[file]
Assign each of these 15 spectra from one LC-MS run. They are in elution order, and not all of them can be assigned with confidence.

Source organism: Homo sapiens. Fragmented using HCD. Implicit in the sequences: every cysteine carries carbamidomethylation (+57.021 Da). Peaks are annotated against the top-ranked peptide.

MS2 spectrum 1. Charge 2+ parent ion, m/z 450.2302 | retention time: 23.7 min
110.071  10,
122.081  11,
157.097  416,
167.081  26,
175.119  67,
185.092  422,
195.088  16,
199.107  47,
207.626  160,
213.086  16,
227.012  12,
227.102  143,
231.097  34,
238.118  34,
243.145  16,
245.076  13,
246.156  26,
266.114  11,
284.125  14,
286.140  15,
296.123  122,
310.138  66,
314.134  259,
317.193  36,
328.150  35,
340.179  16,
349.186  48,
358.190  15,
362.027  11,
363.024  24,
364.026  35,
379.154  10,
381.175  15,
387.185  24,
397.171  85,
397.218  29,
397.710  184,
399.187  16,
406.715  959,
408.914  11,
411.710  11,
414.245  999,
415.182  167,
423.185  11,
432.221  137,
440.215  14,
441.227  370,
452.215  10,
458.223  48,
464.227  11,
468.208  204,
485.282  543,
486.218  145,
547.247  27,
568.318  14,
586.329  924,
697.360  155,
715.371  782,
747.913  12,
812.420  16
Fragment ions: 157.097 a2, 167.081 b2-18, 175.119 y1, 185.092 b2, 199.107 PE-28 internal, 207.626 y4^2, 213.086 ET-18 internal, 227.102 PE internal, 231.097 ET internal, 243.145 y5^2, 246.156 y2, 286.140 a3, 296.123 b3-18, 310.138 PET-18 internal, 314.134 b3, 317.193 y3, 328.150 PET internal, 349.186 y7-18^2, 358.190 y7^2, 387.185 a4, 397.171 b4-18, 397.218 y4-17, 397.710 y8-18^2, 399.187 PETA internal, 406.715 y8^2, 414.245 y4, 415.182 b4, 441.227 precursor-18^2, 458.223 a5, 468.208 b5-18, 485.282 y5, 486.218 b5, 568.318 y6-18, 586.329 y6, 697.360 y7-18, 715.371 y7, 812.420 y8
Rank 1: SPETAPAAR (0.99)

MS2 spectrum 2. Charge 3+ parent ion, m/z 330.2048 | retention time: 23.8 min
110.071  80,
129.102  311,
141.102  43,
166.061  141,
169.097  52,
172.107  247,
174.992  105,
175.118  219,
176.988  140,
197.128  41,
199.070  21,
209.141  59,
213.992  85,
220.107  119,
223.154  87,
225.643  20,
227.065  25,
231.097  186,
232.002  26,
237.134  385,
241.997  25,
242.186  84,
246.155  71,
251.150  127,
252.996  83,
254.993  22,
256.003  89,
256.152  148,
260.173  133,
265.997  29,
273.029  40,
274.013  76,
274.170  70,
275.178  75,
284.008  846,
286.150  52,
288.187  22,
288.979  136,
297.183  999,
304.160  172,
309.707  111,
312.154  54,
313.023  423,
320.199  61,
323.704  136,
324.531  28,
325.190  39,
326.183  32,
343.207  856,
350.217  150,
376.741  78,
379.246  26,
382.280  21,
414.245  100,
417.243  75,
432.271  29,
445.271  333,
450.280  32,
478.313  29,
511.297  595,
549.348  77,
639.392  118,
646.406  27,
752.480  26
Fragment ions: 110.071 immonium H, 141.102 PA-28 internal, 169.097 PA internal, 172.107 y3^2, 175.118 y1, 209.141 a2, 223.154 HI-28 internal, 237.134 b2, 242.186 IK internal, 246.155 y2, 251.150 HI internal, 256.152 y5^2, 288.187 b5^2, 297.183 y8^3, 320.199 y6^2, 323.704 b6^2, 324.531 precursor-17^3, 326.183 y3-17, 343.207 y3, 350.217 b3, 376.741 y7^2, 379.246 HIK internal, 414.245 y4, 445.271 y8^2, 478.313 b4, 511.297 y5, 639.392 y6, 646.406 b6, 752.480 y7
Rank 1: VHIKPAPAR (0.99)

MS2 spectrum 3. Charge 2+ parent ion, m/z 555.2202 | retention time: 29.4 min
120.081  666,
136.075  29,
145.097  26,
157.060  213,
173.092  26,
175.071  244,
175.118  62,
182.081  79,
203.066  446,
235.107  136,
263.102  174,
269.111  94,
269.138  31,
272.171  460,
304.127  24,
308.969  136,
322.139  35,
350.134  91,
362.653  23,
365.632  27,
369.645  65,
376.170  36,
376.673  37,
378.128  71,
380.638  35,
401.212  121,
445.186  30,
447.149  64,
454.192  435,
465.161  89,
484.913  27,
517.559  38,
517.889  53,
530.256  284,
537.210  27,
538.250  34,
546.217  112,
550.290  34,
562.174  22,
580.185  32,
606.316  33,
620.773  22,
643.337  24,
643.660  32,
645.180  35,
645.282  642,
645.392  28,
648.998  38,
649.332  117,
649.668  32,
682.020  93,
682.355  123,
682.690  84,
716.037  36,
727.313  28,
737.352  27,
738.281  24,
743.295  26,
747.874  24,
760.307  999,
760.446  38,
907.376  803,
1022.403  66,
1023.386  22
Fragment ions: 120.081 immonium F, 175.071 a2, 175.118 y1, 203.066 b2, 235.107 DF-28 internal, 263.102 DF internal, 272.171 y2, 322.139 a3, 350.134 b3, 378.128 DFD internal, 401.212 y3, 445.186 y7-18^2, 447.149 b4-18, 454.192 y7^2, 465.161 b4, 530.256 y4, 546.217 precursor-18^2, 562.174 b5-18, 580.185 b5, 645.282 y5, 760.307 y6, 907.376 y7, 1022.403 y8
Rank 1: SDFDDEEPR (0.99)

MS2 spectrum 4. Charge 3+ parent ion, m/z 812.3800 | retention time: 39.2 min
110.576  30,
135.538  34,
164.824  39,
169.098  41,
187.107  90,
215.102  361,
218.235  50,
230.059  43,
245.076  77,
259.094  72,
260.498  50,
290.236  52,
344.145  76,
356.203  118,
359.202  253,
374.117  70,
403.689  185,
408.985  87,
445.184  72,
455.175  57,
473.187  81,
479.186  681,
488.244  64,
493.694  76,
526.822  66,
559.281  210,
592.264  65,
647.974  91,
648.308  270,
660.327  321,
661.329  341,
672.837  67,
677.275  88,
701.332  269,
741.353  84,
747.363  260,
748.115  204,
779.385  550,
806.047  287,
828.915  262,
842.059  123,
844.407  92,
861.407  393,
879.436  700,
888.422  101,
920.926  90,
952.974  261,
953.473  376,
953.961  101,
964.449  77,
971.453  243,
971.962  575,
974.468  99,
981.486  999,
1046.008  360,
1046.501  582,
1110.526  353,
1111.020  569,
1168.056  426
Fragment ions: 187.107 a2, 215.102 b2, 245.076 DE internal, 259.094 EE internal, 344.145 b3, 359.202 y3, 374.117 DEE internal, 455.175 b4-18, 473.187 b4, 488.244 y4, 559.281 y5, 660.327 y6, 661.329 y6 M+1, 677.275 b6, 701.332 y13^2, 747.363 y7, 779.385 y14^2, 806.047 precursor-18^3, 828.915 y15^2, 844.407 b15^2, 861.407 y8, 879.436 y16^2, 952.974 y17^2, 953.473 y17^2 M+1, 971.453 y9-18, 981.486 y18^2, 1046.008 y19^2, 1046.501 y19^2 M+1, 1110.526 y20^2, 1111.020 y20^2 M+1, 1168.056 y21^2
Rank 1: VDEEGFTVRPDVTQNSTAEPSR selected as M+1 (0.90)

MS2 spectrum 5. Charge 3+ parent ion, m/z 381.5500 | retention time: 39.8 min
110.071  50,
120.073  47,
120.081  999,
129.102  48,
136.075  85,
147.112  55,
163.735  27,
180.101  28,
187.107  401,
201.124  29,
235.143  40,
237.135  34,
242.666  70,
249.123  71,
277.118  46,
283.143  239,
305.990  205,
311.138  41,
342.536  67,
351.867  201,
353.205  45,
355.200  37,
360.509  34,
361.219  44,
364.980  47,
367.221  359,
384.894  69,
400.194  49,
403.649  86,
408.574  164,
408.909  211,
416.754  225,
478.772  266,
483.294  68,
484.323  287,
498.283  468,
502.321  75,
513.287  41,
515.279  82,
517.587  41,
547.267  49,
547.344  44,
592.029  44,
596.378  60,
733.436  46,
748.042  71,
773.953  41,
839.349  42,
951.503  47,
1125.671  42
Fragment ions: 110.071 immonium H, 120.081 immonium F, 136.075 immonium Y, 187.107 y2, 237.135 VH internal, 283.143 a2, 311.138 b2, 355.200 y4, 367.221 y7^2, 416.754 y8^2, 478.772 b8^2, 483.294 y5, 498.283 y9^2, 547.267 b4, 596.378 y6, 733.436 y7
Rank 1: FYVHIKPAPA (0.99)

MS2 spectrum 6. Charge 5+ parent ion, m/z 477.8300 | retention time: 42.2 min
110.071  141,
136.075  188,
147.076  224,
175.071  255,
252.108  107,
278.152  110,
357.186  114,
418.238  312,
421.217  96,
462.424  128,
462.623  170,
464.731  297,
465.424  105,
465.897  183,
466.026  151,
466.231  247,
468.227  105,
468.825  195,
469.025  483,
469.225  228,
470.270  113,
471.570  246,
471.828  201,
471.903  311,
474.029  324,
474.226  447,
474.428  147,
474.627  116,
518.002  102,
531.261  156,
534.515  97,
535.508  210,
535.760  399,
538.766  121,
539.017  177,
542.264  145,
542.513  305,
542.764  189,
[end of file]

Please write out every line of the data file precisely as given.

Assign each of these 15 spectra from one LC-MS run. They are in elution order, and not all of them can be assigned with confidence.

Source organism: Homo sapiens. Fragmented using HCD. Implicit in the sequences: every cysteine carries carbamidomethylation (+57.021 Da). Peaks are annotated against the top-ranked peptide.

MS2 spectrum 1. Charge 2+ parent ion, m/z 450.2302 | retention time: 23.7 min
110.071  10,
122.081  11,
157.097  416,
167.081  26,
175.119  67,
185.092  422,
195.088  16,
199.107  47,
207.626  160,
213.086  16,
227.012  12,
227.102  143,
231.097  34,
238.118  34,
243.145  16,
245.076  13,
246.156  26,
266.114  11,
284.125  14,
286.140  15,
296.123  122,
310.138  66,
314.134  259,
317.193  36,
328.150  35,
340.179  16,
349.186  48,
358.190  15,
362.027  11,
363.024  24,
364.026  35,
379.154  10,
381.175  15,
387.185  24,
397.171  85,
397.218  29,
397.710  184,
399.187  16,
406.715  959,
408.914  11,
411.710  11,
414.245  999,
415.182  167,
423.185  11,
432.221  137,
440.215  14,
441.227  370,
452.215  10,
458.223  48,
464.227  11,
468.208  204,
485.282  543,
486.218  145,
547.247  27,
568.318  14,
586.329  924,
697.360  155,
715.371  782,
747.913  12,
812.420  16
Fragment ions: 157.097 a2, 167.081 b2-18, 175.119 y1, 185.092 b2, 199.107 PE-28 internal, 207.626 y4^2, 213.086 ET-18 internal, 227.102 PE internal, 231.097 ET internal, 243.145 y5^2, 246.156 y2, 286.140 a3, 296.123 b3-18, 310.138 PET-18 internal, 314.134 b3, 317.193 y3, 328.150 PET internal, 349.186 y7-18^2, 358.190 y7^2, 387.185 a4, 397.171 b4-18, 397.218 y4-17, 397.710 y8-18^2, 399.187 PETA internal, 406.715 y8^2, 414.245 y4, 415.182 b4, 441.227 precursor-18^2, 458.223 a5, 468.208 b5-18, 485.282 y5, 486.218 b5, 568.318 y6-18, 586.329 y6, 697.360 y7-18, 715.371 y7, 812.420 y8
Rank 1: SPETAPAAR (0.99)

MS2 spectrum 2. Charge 3+ parent ion, m/z 330.2048 | retention time: 23.8 min
110.071  80,
129.102  311,
141.102  43,
166.061  141,
169.097  52,
172.107  247,
174.992  105,
175.118  219,
176.988  140,
197.128  41,
199.070  21,
209.141  59,
213.992  85,
220.107  119,
223.154  87,
225.643  20,
227.065  25,
231.097  186,
232.002  26,
237.134  385,
241.997  25,
242.186  84,
246.155  71,
251.150  127,
252.996  83,
254.993  22,
256.003  89,
256.152  148,
260.173  133,
265.997  29,
273.029  40,
274.013  76,
274.170  70,
275.178  75,
284.008  846,
286.150  52,
288.187  22,
288.979  136,
297.183  999,
304.160  172,
309.707  111,
312.154  54,
313.023  423,
320.199  61,
323.704  136,
324.531  28,
325.190  39,
326.183  32,
343.207  856,
350.217  150,
376.741  78,
379.246  26,
382.280  21,
414.245  100,
417.243  75,
432.271  29,
445.271  333,
450.280  32,
478.313  29,
511.297  595,
549.348  77,
639.392  118,
646.406  27,
752.480  26
Fragment ions: 110.071 immonium H, 141.102 PA-28 internal, 169.097 PA internal, 172.107 y3^2, 175.118 y1, 209.141 a2, 223.154 HI-28 internal, 237.134 b2, 242.186 IK internal, 246.155 y2, 251.150 HI internal, 256.152 y5^2, 288.187 b5^2, 297.183 y8^3, 320.199 y6^2, 323.704 b6^2, 324.531 precursor-17^3, 326.183 y3-17, 343.207 y3, 350.217 b3, 376.741 y7^2, 379.246 HIK internal, 414.245 y4, 445.271 y8^2, 478.313 b4, 511.297 y5, 639.392 y6, 646.406 b6, 752.480 y7
Rank 1: VHIKPAPAR (0.99)

MS2 spectrum 3. Charge 2+ parent ion, m/z 555.2202 | retention time: 29.4 min
120.081  666,
136.075  29,
145.097  26,
157.060  213,
173.092  26,
175.071  244,
175.118  62,
182.081  79,
203.066  446,
235.107  136,
263.102  174,
269.111  94,
269.138  31,
272.171  460,
304.127  24,
308.969  136,
322.139  35,
350.134  91,
362.653  23,
365.632  27,
369.645  65,
376.170  36,
376.673  37,
378.128  71,
380.638  35,
401.212  121,
445.186  30,
447.149  64,
454.192  435,
465.161  89,
484.913  27,
517.559  38,
517.889  53,
530.256  284,
537.210  27,
538.250  34,
546.217  112,
550.290  34,
562.174  22,
580.185  32,
606.316  33,
620.773  22,
643.337  24,
643.660  32,
645.180  35,
645.282  642,
645.392  28,
648.998  38,
649.332  117,
649.668  32,
682.020  93,
682.355  123,
682.690  84,
716.037  36,
727.313  28,
737.352  27,
738.281  24,
743.295  26,
747.874  24,
760.307  999,
760.446  38,
907.376  803,
1022.403  66,
1023.386  22
Fragment ions: 120.081 immonium F, 175.071 a2, 175.118 y1, 203.066 b2, 235.107 DF-28 internal, 263.102 DF internal, 272.171 y2, 322.139 a3, 350.134 b3, 378.128 DFD internal, 401.212 y3, 445.186 y7-18^2, 447.149 b4-18, 454.192 y7^2, 465.161 b4, 530.256 y4, 546.217 precursor-18^2, 562.174 b5-18, 580.185 b5, 645.282 y5, 760.307 y6, 907.376 y7, 1022.403 y8
Rank 1: SDFDDEEPR (0.99)

MS2 spectrum 4. Charge 3+ parent ion, m/z 812.3800 | retention time: 39.2 min
110.576  30,
135.538  34,
164.824  39,
169.098  41,
187.107  90,
215.102  361,
218.235  50,
230.059  43,
245.076  77,
259.094  72,
260.498  50,
290.236  52,
344.145  76,
356.203  118,
359.202  253,
374.117  70,
403.689  185,
408.985  87,
445.184  72,
455.175  57,
473.187  81,
479.186  681,
488.244  64,
493.694  76,
526.822  66,
559.281  210,
592.264  65,
647.974  91,
648.308  270,
660.327  321,
661.329  341,
672.837  67,
677.275  88,
701.332  269,
741.353  84,
747.363  260,
748.115  204,
779.385  550,
806.047  287,
828.915  262,
842.059  123,
844.407  92,
861.407  393,
879.436  700,
888.422  101,
920.926  90,
952.974  261,
953.473  376,
953.961  101,
964.449  77,
971.453  243,
971.962  575,
974.468  99,
981.486  999,
1046.008  360,
1046.501  582,
1110.526  353,
1111.020  569,
1168.056  426
Fragment ions: 187.107 a2, 215.102 b2, 245.076 DE internal, 259.094 EE internal, 344.145 b3, 359.202 y3, 374.117 DEE internal, 455.175 b4-18, 473.187 b4, 488.244 y4, 559.281 y5, 660.327 y6, 661.329 y6 M+1, 677.275 b6, 701.332 y13^2, 747.363 y7, 779.385 y14^2, 806.047 precursor-18^3, 828.915 y15^2, 844.407 b15^2, 861.407 y8, 879.436 y16^2, 952.974 y17^2, 953.473 y17^2 M+1, 971.453 y9-18, 981.486 y18^2, 1046.008 y19^2, 1046.501 y19^2 M+1, 1110.526 y20^2, 1111.020 y20^2 M+1, 1168.056 y21^2
Rank 1: VDEEGFTVRPDVTQNSTAEPSR selected as M+1 (0.90)

MS2 spectrum 5. Charge 3+ parent ion, m/z 381.5500 | retention time: 39.8 min
110.071  50,
120.073  47,
120.081  999,
129.102  48,
136.075  85,
147.112  55,
163.735  27,
180.101  28,
187.107  401,
201.124  29,
235.143  40,
237.135  34,
242.666  70,
249.123  71,
277.118  46,
283.143  239,
305.990  205,
311.138  41,
342.536  67,
351.867  201,
353.205  45,
355.200  37,
360.509  34,
361.219  44,
364.980  47,
367.221  359,
384.894  69,
400.194  49,
403.649  86,
408.574  164,
408.909  211,
416.754  225,
478.772  266,
483.294  68,
484.323  287,
498.283  468,
502.321  75,
513.287  41,
515.279  82,
517.587  41,
547.267  49,
547.344  44,
592.029  44,
596.378  60,
733.436  46,
748.042  71,
773.953  41,
839.349  42,
951.503  47,
1125.671  42
Fragment ions: 110.071 immonium H, 120.081 immonium F, 136.075 immonium Y, 187.107 y2, 237.135 VH internal, 283.143 a2, 311.138 b2, 355.200 y4, 367.221 y7^2, 416.754 y8^2, 478.772 b8^2, 483.294 y5, 498.283 y9^2, 547.267 b4, 596.378 y6, 733.436 y7
Rank 1: FYVHIKPAPA (0.99)

MS2 spectrum 6. Charge 5+ parent ion, m/z 477.8300 | retention time: 42.2 min
110.071  141,
136.075  188,
147.076  224,
175.071  255,
252.108  107,
278.152  110,
357.186  114,
418.238  312,
421.217  96,
462.424  128,
462.623  170,
464.731  297,
465.424  105,
465.897  183,
466.026  151,
466.231  247,
468.227  105,
468.825  195,
469.025  483,
469.225  228,
470.270  113,
471.570  246,
471.828  201,
471.903  311,
474.029  324,
474.226  447,
474.428  147,
474.627  116,
518.002  102,
531.261  156,
534.515  97,
535.508  210,
535.760  399,
538.766  121,
539.017  177,
542.264  145,
542.513  305,
542.764  189,